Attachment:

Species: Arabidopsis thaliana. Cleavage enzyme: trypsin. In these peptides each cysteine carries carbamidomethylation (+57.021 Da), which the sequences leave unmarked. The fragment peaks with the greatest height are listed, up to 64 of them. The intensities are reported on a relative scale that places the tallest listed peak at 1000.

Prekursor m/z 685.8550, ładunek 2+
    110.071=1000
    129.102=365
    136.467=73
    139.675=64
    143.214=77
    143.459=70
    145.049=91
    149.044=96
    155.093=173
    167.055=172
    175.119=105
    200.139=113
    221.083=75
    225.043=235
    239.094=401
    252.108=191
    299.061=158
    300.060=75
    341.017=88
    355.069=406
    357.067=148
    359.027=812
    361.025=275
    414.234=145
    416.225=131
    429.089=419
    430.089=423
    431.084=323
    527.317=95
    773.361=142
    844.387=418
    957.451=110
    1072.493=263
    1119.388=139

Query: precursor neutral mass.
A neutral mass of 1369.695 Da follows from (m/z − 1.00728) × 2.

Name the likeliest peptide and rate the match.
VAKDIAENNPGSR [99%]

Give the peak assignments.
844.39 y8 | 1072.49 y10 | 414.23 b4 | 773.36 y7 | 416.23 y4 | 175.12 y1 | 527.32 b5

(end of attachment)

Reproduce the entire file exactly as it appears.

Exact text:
Species: Arabidopsis thaliana. Cleavage enzyme: trypsin. In these peptides each cysteine carries carbamidomethylation (+57.021 Da), which the sequences leave unmarked. The fragment peaks with the greatest height are listed, up to 64 of them. The intensities are reported on a relative scale that places the tallest listed peak at 1000.

Prekursor m/z 685.8550, ładunek 2+
    110.071=1000
    129.102=365
    136.467=73
    139.675=64
    143.214=77
    143.459=70
    145.049=91
    149.044=96
    155.093=173
    167.055=172
    175.119=105
    200.139=113
    221.083=75
    225.043=235
    239.094=401
    252.108=191
    299.061=158
    300.060=75
    341.017=88
    355.069=406
    357.067=148
    359.027=812
    361.025=275
    414.234=145
    416.225=131
    429.089=419
    430.089=423
    431.084=323
    527.317=95
    773.361=142
    844.387=418
    957.451=110
    1072.493=263
    1119.388=139

Query: precursor neutral mass.
A neutral mass of 1369.695 Da follows from (m/z − 1.00728) × 2.

Name the likeliest peptide and rate the match.
VAKDIAENNPGSR [99%]

Give the peak assignments.
844.39 y8 | 1072.49 y10 | 414.23 b4 | 773.36 y7 | 416.23 y4 | 175.12 y1 | 527.32 b5